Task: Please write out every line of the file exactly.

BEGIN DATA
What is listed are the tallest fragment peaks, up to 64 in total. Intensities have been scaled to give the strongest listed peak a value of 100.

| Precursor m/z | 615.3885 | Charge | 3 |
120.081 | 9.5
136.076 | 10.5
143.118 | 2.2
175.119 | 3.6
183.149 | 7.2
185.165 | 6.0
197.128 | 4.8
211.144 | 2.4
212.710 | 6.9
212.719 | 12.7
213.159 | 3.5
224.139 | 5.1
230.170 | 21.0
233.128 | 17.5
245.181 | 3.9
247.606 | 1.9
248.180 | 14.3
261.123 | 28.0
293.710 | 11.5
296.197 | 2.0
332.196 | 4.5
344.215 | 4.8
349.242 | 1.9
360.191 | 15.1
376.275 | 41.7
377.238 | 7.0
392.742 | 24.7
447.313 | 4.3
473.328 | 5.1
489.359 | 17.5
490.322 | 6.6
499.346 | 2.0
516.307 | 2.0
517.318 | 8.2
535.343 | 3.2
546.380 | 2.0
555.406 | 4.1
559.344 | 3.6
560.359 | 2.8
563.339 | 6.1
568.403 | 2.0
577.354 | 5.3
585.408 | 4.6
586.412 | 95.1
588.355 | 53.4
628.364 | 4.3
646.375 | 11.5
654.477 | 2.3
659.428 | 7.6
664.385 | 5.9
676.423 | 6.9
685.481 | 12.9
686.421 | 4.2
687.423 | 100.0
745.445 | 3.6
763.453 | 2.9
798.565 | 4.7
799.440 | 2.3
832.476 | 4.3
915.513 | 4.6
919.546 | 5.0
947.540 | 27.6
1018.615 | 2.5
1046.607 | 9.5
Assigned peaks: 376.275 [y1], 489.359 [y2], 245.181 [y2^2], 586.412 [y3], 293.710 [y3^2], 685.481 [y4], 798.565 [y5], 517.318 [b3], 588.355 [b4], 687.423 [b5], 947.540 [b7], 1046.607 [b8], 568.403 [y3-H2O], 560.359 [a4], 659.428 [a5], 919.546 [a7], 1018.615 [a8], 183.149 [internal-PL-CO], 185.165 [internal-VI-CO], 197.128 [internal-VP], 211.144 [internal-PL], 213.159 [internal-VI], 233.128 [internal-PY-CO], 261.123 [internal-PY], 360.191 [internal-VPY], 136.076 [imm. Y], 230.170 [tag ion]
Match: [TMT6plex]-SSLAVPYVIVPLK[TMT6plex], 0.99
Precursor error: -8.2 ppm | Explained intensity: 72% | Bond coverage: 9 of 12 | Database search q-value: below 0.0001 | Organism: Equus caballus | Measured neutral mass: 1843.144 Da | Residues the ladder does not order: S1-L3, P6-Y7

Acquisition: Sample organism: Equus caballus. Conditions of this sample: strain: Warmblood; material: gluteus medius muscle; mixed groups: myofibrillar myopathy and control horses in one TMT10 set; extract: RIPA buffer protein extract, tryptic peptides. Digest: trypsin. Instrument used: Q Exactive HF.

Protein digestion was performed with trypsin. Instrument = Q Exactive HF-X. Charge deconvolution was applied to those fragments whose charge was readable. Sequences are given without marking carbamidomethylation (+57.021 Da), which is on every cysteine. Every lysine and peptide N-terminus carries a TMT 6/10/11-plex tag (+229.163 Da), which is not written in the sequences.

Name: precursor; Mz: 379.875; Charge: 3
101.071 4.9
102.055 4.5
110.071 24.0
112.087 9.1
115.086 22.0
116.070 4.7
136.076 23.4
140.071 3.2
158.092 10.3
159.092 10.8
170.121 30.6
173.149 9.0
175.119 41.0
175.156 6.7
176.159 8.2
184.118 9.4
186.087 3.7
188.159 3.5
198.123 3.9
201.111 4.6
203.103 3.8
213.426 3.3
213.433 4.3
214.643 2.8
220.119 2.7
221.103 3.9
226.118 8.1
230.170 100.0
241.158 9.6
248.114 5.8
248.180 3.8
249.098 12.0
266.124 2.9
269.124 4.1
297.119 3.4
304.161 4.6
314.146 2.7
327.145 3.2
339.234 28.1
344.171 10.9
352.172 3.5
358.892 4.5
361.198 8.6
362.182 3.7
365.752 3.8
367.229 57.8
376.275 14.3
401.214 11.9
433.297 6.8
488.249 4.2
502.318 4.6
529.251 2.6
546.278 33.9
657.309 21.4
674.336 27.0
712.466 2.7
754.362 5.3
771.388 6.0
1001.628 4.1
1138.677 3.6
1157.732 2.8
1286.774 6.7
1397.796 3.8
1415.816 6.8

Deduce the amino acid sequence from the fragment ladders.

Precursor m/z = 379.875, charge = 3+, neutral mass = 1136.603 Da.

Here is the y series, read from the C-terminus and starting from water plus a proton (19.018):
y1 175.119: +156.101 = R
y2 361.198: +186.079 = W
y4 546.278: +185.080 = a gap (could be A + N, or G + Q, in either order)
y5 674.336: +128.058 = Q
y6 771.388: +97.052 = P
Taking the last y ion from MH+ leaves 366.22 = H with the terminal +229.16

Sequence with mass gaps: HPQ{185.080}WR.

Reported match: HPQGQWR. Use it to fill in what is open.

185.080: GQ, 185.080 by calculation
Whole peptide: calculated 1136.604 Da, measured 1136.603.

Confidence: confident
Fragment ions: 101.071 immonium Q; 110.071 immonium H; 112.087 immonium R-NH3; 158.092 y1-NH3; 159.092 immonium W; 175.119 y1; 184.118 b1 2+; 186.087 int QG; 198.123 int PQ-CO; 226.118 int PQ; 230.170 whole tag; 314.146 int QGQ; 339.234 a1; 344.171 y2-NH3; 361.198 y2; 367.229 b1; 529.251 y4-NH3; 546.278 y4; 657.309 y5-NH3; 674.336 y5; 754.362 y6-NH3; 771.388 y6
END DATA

What is listed are the tallest fragment peaks, up to 64 in total. Intensities have been scaled to give the strongest listed peak a value of 100.

| Precursor m/z | 615.3885 | Charge | 3 |
120.081 | 9.5
136.076 | 10.5
143.118 | 2.2
175.119 | 3.6
183.149 | 7.2
185.165 | 6.0
197.128 | 4.8
211.144 | 2.4
212.710 | 6.9
212.719 | 12.7
213.159 | 3.5
224.139 | 5.1
230.170 | 21.0
233.128 | 17.5
245.181 | 3.9
247.606 | 1.9
248.180 | 14.3
261.123 | 28.0
293.710 | 11.5
296.197 | 2.0
332.196 | 4.5
344.215 | 4.8
349.242 | 1.9
360.191 | 15.1
376.275 | 41.7
377.238 | 7.0
392.742 | 24.7
447.313 | 4.3
473.328 | 5.1
489.359 | 17.5
490.322 | 6.6
499.346 | 2.0
516.307 | 2.0
517.318 | 8.2
535.343 | 3.2
546.380 | 2.0
555.406 | 4.1
559.344 | 3.6
560.359 | 2.8
563.339 | 6.1
568.403 | 2.0
577.354 | 5.3
585.408 | 4.6
586.412 | 95.1
588.355 | 53.4
628.364 | 4.3
646.375 | 11.5
654.477 | 2.3
659.428 | 7.6
664.385 | 5.9
676.423 | 6.9
685.481 | 12.9
686.421 | 4.2
687.423 | 100.0
745.445 | 3.6
763.453 | 2.9
798.565 | 4.7
799.440 | 2.3
832.476 | 4.3
915.513 | 4.6
919.546 | 5.0
947.540 | 27.6
1018.615 | 2.5
1046.607 | 9.5
Assigned peaks: 376.275 [y1], 489.359 [y2], 245.181 [y2^2], 586.412 [y3], 293.710 [y3^2], 685.481 [y4], 798.565 [y5], 517.318 [b3], 588.355 [b4], 687.423 [b5], 947.540 [b7], 1046.607 [b8], 568.403 [y3-H2O], 560.359 [a4], 659.428 [a5], 919.546 [a7], 1018.615 [a8], 183.149 [internal-PL-CO], 185.165 [internal-VI-CO], 197.128 [internal-VP], 211.144 [internal-PL], 213.159 [internal-VI], 233.128 [internal-PY-CO], 261.123 [internal-PY], 360.191 [internal-VPY], 136.076 [imm. Y], 230.170 [tag ion]
Match: [TMT6plex]-SSLAVPYVIVPLK[TMT6plex], 0.99
Precursor error: -8.2 ppm | Explained intensity: 72% | Bond coverage: 9 of 12 | Database search q-value: below 0.0001 | Organism: Equus caballus | Measured neutral mass: 1843.144 Da | Residues the ladder does not order: S1-L3, P6-Y7

Acquisition: Sample organism: Equus caballus. Conditions of this sample: strain: Warmblood; material: gluteus medius muscle; mixed groups: myofibrillar myopathy and control horses in one TMT10 set; extract: RIPA buffer protein extract, tryptic peptides. Digest: trypsin. Instrument used: Q Exactive HF.

Protein digestion was performed with trypsin. Instrument = Q Exactive HF-X. Charge deconvolution was applied to those fragments whose charge was readable. Sequences are given without marking carbamidomethylation (+57.021 Da), which is on every cysteine. Every lysine and peptide N-terminus carries a TMT 6/10/11-plex tag (+229.163 Da), which is not written in the sequences.

Name: precursor; Mz: 379.875; Charge: 3
101.071 4.9
102.055 4.5
110.071 24.0
112.087 9.1
115.086 22.0
116.070 4.7
136.076 23.4
140.071 3.2
158.092 10.3
159.092 10.8
170.121 30.6
173.149 9.0
175.119 41.0
175.156 6.7
176.159 8.2
184.118 9.4
186.087 3.7
188.159 3.5
198.123 3.9
201.111 4.6
203.103 3.8
213.426 3.3
213.433 4.3
214.643 2.8
220.119 2.7
221.103 3.9
226.118 8.1
230.170 100.0
241.158 9.6
248.114 5.8
248.180 3.8
249.098 12.0
266.124 2.9
269.124 4.1
297.119 3.4
304.161 4.6
314.146 2.7
327.145 3.2
339.234 28.1
344.171 10.9
352.172 3.5
358.892 4.5
361.198 8.6
362.182 3.7
365.752 3.8
367.229 57.8
376.275 14.3
401.214 11.9
433.297 6.8
488.249 4.2
502.318 4.6
529.251 2.6
546.278 33.9
657.309 21.4
674.336 27.0
712.466 2.7
754.362 5.3
771.388 6.0
1001.628 4.1
1138.677 3.6
1157.732 2.8
1286.774 6.7
1397.796 3.8
1415.816 6.8

Deduce the amino acid sequence from the fragment ladders.

Precursor m/z = 379.875, charge = 3+, neutral mass = 1136.603 Da.

Here is the y series, read from the C-terminus and starting from water plus a proton (19.018):
y1 175.119: +156.101 = R
y2 361.198: +186.079 = W
y4 546.278: +185.080 = a gap (could be A + N, or G + Q, in either order)
y5 674.336: +128.058 = Q
y6 771.388: +97.052 = P
Taking the last y ion from MH+ leaves 366.22 = H with the terminal +229.16

Sequence with mass gaps: HPQ{185.080}WR.

Reported match: HPQGQWR. Use it to fill in what is open.

185.080: GQ, 185.080 by calculation
Whole peptide: calculated 1136.604 Da, measured 1136.603.

Confidence: confident
Fragment ions: 101.071 immonium Q; 110.071 immonium H; 112.087 immonium R-NH3; 158.092 y1-NH3; 159.092 immonium W; 175.119 y1; 184.118 b1 2+; 186.087 int QG; 198.123 int PQ-CO; 226.118 int PQ; 230.170 whole tag; 314.146 int QGQ; 339.234 a1; 344.171 y2-NH3; 361.198 y2; 367.229 b1; 529.251 y4-NH3; 546.278 y4; 657.309 y5-NH3; 674.336 y5; 754.362 y6-NH3; 771.388 y6